Toyota Motor Corp will pay $1.2 billion to resolve a criminal probe into the way in which they handled consumer complaints regarding safety issues, the U.S. Justice Department said Wednesday.
It is “the largest criminal penalty imposed on a car company in the history of the United States,” Attorney General Eric Holder said, and is merited by “shameful” conduct on the company’s part. In addition to paying the penalty, Toyota will “fully admit wrongdoing,” the attorney general added.
Toyota admitted it misled American consumers by concealing and making deceptive statements about two safety issues, each of which caused a type of unintended acceleration, the Justice Department said.
The settlement resolves a four-year investigation by U.S. authorities.
Toyota faces hundreds of lawsuits over the acceleration problems that gained public attention following the deaths of a California highway patrolman and his family, which were reportedly caused by unintentional acceleration of his Toyota Lexus.
The faulty acceleration prompted Toyota to recall millions of vehicles, beginning in 2009.
Last year, Toyota received approval on a settlement valued at $1.6 billion to resolve claims from Toyota owners that the value of their cars dropped after the problems were brought to light. It is also negotiating with hundreds of customers who said they had been injured.
“Toyota has cooperated with the U.S. attorney’s office in this matter for more than four years,” Toyota spokeswoman Carly Schaffner said Wednesday. “During that time, we have made fundamental changes to become a more responsive and customer-focused organization, and we are committed to continued improvements.”
As The Associated Press reminds readers, until now, “Toyota has blamed drivers, stuck accelerators or floor mats that trapped the gas pedal for the acceleration claims that led to the big recall of Camry’s and other vehicles. The company has repeatedly denied its vehicles are flawed.” But, as reported earlier, it also has settled some previous claims.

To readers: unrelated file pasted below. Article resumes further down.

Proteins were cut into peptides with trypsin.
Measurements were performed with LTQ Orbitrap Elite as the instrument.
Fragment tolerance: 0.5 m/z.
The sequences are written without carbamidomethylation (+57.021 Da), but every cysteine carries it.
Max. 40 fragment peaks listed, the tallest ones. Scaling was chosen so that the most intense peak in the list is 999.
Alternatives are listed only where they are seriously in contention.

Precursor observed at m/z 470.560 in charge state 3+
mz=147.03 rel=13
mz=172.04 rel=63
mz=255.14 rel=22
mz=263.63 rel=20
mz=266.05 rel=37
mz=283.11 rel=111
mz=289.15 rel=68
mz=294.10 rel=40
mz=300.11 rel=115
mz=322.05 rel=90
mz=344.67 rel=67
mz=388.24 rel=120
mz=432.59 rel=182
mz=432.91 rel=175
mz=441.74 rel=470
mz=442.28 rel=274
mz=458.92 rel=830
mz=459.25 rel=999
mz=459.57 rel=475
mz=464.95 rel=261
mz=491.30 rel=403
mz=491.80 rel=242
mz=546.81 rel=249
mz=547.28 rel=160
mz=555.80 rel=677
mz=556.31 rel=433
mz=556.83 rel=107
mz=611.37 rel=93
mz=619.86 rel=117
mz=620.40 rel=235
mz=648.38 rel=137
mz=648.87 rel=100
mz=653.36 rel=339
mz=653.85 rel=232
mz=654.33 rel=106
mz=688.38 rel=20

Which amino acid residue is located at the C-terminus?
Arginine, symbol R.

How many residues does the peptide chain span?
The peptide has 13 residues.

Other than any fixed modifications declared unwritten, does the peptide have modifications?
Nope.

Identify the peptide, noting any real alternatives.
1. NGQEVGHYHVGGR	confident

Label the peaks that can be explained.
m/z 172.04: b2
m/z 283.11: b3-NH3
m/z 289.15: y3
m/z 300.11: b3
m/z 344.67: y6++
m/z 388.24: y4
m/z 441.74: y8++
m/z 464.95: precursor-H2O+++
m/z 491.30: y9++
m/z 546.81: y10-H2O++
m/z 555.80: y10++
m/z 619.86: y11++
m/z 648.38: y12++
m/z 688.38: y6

As the ‘statement of facts’ says, the potential problem with Toyota’s vehicles first drew the nation’s attention in the fall of 2009:
“After a widely-publicized Aug. 28, 2009, accident in San Diego, Calif., that killed a family of four. A Lexus dealer had improperly installed an unsecured, incompatible rubber floor mat (an ‘all weather floor mat’ or ‘AWFM’) into the Lexus ES350 in which the family was traveling, and that AWFM entrapped the accelerator at full throttle. A 911 emergency call made from the out-of-control vehicle, which was speeding at over 100 miles per hour, reported, ‘We’re in a Lexus…and we’re going north on 125 and our accelerator is stuck…there’s no brakes…we’re approaching the intersection…Hold on…hold on and pray…pray.’ The call ended with the sound of the crash that killed everyone in the vehicle.”
Over the next year or so, the statement continues, the company knew it had a problem but misled the public, the National Highway Traffic Safety Administration and Congress.
Perhaps if Toyota did not keep these serious problems under wraps, many fatalities could have been prevented. This settlement amounts to more than one third of Toyota’s $3.4 billion profit in 2013.
Toyota is not the only automaker in the news this week due to safety issues. General Motors has recalled more than 3 million vehicles in recent days because of various problems, and CEO Mary Barra has issued an apology for “the loss of life that has occurred.” A defect in some GM vehicles’ ignition switches has been linked to at least 12 deaths.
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